A transvaginal ultrasound should take about fifteen minutes, and be sure to speak up at any point if you’re experiencing discomfort!
It’s important to note that you do not need to consent to any medical procedures, including a transvaginal ultrasound. And you can always ask for things to stop at any point.
5. How to prepare for abdominal pregnancy ultrasounds?
Abdominal pregnancy ultrasounds are less invasive and happen far more often throughout pregnancy.
How many ultrasounds you’ll have is based on many factors, including whether or not you’re having a high-risk pregnancy.
You’ll want to be well hydrated throughout pregnancy for your overall wellness. Another benefit of staying hydrated is that it helps ultrasound waves to pass through your tissue!
Unlike vaginal ultrasounds where the bladder can get in the way, you’ll want to have a full bladder before having an abdominal ultrasound.
A full bladder is like creating a window right to the cervix where ultrasound technologists can see things better and get good measurements.
Depending on how detailed an exam is needed, first-trimester and third-trimester abdominal ultrasounds take anywhere between 10 – 20 minutes. During this time, the technologist takes basic measurements and gets an estimated fetal weight.
The 20-week anatomy ultrasound lasts between 20 – 45 minutes, depending upon how easily the baby is letting all the anatomy the technologist is trying to evaluate. In some cases, if it’s a much more detailed exam, it could take an hour.
Below we’ll cover other things to know during an abdominal ultrasound.
6. What are tips for having a plus size ultrasound with an apron belly?
An apron belly is a belly flap of excess skin, tissue, and fat that hangs at the bottom of the abdomen. People of all sizes can have an apron belly.
Sometimes an ultrasound technologist will need to get under a person’s apron belly or ask you to change positions for better imaging.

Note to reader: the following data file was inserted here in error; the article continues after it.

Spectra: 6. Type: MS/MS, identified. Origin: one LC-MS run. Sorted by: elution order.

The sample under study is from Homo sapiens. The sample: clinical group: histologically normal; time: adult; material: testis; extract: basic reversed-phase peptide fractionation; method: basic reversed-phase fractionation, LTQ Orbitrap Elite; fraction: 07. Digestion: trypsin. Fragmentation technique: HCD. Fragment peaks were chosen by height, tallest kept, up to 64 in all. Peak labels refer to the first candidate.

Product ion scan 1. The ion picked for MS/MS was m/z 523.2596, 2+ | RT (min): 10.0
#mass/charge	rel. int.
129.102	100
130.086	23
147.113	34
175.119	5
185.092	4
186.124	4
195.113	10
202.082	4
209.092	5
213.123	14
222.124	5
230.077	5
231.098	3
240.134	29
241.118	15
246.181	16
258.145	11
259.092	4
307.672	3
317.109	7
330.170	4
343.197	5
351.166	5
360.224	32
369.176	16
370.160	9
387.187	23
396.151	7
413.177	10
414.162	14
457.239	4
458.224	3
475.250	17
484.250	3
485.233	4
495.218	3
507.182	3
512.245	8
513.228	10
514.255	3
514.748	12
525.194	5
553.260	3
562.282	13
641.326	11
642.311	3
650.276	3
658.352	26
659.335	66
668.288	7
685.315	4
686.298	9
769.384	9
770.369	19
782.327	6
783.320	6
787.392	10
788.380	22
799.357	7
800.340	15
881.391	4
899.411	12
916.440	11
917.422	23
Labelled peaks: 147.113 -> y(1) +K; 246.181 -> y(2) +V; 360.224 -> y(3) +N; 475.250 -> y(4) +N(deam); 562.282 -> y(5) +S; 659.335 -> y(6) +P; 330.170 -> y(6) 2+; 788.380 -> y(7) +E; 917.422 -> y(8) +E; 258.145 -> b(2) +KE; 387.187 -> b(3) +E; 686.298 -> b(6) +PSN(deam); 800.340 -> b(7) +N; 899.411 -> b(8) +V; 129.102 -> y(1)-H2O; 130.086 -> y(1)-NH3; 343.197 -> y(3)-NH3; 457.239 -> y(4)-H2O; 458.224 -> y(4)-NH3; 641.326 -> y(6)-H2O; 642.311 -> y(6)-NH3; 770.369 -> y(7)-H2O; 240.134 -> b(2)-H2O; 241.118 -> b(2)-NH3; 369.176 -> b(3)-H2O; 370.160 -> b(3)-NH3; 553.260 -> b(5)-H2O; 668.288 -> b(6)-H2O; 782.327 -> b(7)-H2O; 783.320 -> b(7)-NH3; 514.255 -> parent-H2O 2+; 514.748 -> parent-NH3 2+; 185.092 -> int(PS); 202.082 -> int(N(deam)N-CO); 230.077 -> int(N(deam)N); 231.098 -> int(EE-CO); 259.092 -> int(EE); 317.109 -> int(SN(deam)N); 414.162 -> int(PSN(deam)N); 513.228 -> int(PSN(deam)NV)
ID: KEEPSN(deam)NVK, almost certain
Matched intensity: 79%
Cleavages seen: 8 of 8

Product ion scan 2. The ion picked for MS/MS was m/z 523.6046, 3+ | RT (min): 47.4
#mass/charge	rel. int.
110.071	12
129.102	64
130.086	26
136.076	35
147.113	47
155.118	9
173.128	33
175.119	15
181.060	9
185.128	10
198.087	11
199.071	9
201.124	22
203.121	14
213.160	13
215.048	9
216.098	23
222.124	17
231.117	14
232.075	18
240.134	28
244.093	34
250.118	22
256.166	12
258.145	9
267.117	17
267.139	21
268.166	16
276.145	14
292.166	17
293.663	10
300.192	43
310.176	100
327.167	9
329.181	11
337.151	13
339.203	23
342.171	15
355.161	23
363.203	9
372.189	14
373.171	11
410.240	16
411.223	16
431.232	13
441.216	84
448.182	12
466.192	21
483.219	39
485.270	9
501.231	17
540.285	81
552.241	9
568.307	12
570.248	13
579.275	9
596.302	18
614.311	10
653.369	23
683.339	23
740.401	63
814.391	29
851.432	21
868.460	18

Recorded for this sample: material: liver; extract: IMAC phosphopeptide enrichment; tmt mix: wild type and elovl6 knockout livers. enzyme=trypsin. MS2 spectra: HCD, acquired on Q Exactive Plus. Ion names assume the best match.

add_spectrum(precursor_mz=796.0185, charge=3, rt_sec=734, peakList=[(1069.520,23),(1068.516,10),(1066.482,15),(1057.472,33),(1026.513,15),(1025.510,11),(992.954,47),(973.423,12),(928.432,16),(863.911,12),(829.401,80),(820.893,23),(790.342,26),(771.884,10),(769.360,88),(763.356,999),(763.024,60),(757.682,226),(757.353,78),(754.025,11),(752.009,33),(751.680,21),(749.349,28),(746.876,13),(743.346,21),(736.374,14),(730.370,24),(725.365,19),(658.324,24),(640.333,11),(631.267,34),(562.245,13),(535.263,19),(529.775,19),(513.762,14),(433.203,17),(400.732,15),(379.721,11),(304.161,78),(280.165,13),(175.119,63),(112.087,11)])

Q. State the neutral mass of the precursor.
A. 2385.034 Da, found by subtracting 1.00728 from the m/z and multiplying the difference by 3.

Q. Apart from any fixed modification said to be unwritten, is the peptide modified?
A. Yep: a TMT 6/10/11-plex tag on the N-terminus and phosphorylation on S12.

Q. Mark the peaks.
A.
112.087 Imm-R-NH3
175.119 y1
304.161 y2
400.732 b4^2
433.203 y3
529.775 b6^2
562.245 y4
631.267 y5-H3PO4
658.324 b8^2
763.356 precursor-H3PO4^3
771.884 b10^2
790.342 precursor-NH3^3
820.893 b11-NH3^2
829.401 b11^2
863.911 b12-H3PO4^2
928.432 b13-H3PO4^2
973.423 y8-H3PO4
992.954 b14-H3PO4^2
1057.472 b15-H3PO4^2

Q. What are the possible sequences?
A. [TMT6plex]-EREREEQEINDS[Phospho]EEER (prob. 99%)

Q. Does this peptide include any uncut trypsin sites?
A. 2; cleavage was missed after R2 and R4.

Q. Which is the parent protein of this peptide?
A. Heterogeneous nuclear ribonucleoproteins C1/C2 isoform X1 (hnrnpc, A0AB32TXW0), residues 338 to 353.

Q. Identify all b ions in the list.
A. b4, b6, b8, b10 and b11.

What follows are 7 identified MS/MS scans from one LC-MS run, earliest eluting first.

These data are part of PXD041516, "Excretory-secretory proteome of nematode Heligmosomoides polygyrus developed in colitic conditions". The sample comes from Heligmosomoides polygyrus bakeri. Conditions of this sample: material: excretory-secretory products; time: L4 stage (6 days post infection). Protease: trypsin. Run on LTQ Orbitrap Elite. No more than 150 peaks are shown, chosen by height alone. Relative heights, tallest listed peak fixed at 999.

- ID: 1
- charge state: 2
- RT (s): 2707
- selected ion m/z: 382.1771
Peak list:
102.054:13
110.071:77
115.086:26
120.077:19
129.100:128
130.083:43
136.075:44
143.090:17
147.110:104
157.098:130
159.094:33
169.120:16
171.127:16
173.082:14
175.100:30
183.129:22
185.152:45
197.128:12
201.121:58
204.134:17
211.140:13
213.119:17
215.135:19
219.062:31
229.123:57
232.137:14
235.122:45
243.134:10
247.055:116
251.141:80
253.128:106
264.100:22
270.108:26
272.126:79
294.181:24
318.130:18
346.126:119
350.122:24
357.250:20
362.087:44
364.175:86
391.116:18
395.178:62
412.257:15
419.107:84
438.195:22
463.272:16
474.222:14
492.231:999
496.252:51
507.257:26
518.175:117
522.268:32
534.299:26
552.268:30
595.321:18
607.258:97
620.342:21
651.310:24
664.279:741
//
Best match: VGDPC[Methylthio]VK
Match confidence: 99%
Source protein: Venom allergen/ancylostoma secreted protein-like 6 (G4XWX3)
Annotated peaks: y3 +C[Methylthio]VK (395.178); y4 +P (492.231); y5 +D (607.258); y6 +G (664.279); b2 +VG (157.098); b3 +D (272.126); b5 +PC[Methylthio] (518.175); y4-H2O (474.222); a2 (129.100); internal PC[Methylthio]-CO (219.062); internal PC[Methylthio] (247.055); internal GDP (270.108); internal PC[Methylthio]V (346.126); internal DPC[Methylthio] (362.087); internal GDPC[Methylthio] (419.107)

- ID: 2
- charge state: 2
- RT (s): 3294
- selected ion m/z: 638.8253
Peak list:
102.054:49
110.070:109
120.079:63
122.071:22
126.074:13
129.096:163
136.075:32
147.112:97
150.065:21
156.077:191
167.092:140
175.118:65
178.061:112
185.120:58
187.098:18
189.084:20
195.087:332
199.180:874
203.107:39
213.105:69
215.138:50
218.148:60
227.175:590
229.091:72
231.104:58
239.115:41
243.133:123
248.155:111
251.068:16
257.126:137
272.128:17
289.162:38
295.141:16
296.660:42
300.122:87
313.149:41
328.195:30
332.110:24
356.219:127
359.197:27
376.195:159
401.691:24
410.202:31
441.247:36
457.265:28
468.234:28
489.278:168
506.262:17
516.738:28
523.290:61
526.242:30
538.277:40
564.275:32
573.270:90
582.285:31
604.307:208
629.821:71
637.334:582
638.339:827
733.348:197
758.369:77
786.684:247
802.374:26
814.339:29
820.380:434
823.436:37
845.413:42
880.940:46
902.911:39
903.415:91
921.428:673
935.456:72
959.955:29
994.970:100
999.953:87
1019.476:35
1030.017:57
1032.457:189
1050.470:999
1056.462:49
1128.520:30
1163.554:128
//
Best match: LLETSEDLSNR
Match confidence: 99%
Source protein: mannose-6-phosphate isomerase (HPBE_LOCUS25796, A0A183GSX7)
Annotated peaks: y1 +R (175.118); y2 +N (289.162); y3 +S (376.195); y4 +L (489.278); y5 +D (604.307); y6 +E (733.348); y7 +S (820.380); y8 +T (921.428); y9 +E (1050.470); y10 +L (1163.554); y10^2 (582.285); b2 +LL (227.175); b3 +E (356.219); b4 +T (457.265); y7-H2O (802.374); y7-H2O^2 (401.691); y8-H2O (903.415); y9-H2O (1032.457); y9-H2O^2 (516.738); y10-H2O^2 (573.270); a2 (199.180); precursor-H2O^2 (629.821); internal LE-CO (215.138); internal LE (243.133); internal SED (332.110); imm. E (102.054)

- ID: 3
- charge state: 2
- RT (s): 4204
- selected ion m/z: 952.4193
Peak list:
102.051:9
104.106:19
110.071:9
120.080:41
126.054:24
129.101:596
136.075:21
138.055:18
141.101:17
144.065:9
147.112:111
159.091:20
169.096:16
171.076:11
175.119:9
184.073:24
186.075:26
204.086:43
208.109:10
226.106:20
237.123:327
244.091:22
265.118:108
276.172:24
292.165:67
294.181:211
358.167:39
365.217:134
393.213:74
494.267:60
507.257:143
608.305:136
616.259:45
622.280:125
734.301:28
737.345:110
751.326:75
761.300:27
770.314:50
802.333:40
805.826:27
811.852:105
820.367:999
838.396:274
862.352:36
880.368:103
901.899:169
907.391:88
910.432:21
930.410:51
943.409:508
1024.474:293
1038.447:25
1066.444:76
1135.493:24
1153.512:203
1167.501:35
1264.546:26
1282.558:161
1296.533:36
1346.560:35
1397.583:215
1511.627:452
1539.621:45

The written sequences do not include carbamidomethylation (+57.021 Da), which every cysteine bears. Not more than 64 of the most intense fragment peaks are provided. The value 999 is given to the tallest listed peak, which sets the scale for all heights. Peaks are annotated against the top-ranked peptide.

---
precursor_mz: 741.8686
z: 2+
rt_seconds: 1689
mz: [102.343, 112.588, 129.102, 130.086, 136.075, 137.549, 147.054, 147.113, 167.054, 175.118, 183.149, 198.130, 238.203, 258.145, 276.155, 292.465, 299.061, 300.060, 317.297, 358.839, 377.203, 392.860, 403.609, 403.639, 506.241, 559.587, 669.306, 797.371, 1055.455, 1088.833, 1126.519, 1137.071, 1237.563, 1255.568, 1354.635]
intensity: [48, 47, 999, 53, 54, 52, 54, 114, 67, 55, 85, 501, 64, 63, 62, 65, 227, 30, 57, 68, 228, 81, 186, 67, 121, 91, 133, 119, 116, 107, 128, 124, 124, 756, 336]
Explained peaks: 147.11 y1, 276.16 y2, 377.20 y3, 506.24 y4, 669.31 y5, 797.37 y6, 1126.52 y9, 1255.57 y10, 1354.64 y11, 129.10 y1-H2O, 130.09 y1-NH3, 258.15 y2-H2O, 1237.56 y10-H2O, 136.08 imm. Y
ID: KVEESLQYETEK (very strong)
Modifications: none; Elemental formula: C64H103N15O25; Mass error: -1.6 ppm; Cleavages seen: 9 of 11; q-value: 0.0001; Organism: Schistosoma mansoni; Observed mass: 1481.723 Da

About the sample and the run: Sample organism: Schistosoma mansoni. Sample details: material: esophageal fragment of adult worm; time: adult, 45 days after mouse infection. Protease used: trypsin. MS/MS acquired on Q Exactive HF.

If the technologist asks you to lift your belly, they should do so without making any negative comments about your body. You can also offer to lift your stomach before they even ask!
Having a b-shaped belly or B belly doesn’t impact the exam beyond the ultrasound waves needing to go through any adipose tissue.
7. How hard should an ultrasound technologist press on my belly?
An ultrasound technologist’s job is to get the best imaging and measurements possible so your care provider can assess how your baby is doing.
Each person has a different tolerance for the pressure they can take during pregnancy ultrasounds. This is why communication is critical!
While the technologist might need to press hard for clear images, always speak up if you’re in pain! This is especially the case underneath an apron belly, where the skin can be very delicate.
While some people experience light bruising, you shouldn’t bleed. If you do, definitely tell the technologist and consider mentioning it to your care provider.
Listen to episode 165 of the Plus Mommy Podcast below or via your favorite podcast app to learn even more!
On a final note, many ultrasound technologists and care providers are very compassionate and size-friendly. More often than not, you’ll have a positive experience and leave your appointment with special keepsake images of your baby!
Recording & Show Notes: Plus Mommy Podcast Episode 165
Transcript happily provided upon request.